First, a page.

India’s online rummy operators were dealt a blow on Friday after the Supreme Court declined to hear an appeal of state laws prohibiting playing the game for stakes.
On Friday, Indian wire services reported that a full bench of the Supreme Court in New Delhi had dismissed a writ petition filed in May by rummy operator Krida Sports and Games Pvt Ltd that sought to limit police interference in rummy games played for stakes.
The Chennai-based Krida Sports and Games filed its writ in response to the Telangana state government amending its Gaming Act 1974 to include a new definition of “cyber space” and removing the exemption for betting or wagering on games of skill. Telangana’s move was quickly followed by the state governments in Tamil Nadu and Andhra Pradesh.
The company, which had sought to launch rummy clubs in the three states, claimed its fundamental rights were being infringed by the amended laws. India’s rummy and poker operators never truly know where they stand with legal authorities, with some rummy events going off without a hitch, while others are disrupted by hordes of police expressing shock – shock! – that such activities are going on under their noses.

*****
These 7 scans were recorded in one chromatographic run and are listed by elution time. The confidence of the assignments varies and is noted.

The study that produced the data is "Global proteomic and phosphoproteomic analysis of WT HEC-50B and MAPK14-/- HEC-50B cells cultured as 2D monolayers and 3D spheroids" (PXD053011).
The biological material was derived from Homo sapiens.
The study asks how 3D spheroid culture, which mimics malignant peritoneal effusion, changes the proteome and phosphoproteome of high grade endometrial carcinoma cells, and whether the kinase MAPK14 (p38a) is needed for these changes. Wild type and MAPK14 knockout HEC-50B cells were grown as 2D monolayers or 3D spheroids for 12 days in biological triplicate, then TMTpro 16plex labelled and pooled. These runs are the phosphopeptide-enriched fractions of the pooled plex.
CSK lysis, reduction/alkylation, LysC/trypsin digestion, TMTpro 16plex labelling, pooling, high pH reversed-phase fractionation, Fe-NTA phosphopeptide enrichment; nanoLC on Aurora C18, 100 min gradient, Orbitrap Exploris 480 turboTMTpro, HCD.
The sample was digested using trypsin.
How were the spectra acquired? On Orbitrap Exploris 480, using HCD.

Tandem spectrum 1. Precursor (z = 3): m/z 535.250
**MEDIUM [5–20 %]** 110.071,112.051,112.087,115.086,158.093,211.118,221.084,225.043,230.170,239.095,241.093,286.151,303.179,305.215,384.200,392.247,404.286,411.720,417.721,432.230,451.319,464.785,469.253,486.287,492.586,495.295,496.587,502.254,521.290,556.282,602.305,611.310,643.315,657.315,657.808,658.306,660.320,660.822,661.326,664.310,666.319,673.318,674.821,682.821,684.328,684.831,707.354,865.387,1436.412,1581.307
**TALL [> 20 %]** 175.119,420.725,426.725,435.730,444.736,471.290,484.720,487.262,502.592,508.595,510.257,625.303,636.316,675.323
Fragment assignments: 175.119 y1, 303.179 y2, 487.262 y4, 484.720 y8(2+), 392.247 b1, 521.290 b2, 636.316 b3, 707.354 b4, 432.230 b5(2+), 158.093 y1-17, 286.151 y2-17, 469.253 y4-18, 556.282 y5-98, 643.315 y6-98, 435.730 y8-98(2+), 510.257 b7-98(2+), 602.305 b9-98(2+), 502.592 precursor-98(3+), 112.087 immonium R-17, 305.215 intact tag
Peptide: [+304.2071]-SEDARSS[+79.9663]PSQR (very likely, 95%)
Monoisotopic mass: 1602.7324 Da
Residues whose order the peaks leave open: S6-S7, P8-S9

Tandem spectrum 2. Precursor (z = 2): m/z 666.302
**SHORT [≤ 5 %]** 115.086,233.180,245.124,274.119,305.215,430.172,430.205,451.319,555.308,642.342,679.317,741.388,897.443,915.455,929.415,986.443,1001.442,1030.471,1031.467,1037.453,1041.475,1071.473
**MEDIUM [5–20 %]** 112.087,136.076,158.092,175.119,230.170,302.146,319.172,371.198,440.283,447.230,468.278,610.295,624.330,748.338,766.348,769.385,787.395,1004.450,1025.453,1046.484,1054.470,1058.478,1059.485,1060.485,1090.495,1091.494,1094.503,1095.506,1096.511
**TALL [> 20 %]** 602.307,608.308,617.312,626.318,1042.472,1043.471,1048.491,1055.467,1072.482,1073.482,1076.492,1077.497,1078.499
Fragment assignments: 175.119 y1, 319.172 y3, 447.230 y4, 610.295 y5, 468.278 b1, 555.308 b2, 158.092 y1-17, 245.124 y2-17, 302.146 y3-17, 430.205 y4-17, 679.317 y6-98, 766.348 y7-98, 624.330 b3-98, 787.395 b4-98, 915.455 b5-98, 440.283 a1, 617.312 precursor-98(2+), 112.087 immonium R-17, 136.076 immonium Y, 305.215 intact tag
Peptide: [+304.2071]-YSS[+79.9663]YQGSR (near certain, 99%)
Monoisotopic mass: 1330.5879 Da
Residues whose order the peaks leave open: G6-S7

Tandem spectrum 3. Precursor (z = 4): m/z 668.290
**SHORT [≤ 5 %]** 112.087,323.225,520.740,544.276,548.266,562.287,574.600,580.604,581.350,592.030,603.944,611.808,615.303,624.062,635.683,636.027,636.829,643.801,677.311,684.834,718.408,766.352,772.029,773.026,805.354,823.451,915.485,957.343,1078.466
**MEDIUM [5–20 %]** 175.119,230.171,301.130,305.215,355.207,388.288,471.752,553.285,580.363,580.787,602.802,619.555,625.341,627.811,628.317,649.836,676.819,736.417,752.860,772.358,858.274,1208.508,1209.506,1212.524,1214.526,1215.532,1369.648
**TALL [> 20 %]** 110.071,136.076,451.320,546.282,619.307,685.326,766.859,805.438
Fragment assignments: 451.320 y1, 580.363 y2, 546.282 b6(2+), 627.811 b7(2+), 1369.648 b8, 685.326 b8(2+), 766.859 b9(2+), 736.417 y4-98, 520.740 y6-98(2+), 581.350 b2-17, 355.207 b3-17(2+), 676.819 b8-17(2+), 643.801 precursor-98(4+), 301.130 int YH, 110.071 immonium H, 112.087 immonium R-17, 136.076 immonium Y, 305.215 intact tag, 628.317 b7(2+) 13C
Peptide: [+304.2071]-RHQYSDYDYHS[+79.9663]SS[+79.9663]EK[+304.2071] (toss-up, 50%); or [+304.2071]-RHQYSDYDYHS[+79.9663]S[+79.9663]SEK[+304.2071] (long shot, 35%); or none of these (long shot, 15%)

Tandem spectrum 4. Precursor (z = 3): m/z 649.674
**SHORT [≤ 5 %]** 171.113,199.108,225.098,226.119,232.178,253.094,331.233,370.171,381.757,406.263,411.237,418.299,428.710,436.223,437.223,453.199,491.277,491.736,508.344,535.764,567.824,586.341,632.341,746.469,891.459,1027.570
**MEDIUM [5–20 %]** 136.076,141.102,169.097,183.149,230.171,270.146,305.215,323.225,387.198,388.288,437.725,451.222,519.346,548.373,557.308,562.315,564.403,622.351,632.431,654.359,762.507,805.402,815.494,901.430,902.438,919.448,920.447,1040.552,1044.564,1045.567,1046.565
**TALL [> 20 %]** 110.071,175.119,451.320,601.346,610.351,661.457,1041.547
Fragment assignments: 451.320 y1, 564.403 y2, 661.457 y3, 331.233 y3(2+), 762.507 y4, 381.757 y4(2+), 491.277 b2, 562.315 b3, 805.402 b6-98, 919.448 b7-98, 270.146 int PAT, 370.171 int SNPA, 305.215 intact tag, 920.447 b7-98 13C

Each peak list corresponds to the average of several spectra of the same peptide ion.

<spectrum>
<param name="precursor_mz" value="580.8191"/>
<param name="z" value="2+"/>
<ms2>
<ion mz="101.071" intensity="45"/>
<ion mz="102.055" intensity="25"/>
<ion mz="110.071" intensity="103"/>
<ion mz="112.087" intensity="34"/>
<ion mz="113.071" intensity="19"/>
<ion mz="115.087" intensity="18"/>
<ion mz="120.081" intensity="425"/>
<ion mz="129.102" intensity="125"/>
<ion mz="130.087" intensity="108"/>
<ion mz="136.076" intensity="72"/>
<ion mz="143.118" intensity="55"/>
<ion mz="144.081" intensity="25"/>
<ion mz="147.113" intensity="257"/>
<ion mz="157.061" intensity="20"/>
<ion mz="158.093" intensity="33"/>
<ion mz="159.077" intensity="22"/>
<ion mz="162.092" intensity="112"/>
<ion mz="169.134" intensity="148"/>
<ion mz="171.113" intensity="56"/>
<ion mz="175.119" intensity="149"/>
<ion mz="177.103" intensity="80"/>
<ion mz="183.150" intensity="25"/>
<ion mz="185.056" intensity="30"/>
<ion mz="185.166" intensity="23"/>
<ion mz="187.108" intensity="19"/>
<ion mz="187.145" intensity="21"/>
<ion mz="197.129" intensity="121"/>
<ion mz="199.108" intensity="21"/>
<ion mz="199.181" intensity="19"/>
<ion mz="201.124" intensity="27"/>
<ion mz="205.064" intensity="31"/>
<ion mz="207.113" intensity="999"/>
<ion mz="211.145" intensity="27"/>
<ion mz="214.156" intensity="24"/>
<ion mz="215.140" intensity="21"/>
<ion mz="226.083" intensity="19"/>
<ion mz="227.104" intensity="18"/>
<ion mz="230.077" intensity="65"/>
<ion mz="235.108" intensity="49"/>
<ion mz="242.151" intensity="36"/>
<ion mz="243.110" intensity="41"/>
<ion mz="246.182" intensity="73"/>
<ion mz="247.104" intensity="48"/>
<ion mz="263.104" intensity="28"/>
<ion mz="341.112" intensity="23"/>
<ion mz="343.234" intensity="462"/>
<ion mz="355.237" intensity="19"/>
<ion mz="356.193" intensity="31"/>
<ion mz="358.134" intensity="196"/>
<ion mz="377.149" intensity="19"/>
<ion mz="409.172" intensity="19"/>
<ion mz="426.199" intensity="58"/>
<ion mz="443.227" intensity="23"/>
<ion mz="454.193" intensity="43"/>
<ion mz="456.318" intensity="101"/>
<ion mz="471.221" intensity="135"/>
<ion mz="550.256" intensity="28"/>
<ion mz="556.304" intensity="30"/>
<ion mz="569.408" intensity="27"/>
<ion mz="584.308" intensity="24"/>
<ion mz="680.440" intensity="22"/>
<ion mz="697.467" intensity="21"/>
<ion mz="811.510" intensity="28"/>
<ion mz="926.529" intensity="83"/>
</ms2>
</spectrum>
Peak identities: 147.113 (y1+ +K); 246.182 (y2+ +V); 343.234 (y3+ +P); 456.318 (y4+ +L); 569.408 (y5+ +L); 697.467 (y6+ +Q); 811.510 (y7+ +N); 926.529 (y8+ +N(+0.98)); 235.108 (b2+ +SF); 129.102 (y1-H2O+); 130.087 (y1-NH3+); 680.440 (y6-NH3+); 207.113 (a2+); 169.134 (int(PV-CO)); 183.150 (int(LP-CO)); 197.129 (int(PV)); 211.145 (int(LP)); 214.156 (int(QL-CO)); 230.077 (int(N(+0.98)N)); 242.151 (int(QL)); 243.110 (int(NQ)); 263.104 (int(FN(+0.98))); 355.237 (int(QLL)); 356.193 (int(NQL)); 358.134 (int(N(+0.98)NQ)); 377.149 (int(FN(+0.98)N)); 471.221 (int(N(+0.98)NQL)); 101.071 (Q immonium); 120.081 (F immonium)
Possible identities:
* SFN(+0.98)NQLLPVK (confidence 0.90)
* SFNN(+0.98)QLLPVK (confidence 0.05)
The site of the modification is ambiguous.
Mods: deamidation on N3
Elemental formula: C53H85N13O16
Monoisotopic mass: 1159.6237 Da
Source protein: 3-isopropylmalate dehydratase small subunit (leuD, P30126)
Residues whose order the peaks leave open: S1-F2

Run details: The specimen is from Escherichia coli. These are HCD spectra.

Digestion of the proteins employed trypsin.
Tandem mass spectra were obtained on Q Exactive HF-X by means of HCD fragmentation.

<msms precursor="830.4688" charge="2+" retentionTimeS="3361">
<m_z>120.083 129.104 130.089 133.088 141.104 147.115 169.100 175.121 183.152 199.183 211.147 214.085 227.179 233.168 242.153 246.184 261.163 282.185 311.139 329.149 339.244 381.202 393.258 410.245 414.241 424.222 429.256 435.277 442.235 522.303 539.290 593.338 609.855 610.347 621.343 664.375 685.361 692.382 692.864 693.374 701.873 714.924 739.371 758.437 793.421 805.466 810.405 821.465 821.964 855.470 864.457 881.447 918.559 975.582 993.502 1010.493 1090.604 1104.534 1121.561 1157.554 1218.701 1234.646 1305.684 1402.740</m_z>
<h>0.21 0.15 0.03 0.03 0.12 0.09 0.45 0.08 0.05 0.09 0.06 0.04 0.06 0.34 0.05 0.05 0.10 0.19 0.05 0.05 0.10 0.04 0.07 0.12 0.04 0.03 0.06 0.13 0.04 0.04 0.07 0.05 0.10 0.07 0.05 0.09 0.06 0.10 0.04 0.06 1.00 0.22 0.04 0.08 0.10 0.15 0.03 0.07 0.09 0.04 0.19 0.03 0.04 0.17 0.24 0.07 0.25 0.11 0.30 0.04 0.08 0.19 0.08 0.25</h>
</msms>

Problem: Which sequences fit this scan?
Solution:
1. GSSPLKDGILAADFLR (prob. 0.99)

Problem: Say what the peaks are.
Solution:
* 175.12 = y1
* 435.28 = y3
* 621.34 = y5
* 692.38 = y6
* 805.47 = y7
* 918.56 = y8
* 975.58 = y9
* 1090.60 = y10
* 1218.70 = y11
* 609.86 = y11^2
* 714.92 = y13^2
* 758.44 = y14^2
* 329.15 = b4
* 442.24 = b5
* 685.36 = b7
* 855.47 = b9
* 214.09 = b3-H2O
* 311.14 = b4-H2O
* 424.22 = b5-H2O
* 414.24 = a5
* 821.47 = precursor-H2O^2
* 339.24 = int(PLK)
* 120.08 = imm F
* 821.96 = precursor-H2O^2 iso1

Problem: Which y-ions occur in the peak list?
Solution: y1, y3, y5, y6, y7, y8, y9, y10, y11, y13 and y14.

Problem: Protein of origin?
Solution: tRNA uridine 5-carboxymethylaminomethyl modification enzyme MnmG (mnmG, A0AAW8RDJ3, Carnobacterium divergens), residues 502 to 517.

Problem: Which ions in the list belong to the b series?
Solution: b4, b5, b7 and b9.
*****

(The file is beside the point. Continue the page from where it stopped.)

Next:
The Telangana government rejected the company’s claims, citing legal precedents that barred private companies from claiming such fundamental rights. The government also claimed that any rummy played for stakes was a “social menace” that caused “an adverse impact on family life,” while claiming that the online game was subject to manipulation by the operators.
Although the Supreme Court declined to consider the company’s petition, the Court previously declared that its decision would have no effect on online rummy companies’ petitions in the High Courts in Telangana and Andhra Pradesh. Glaws.in reported that these state-level petitions could come up for hearings as early as next week.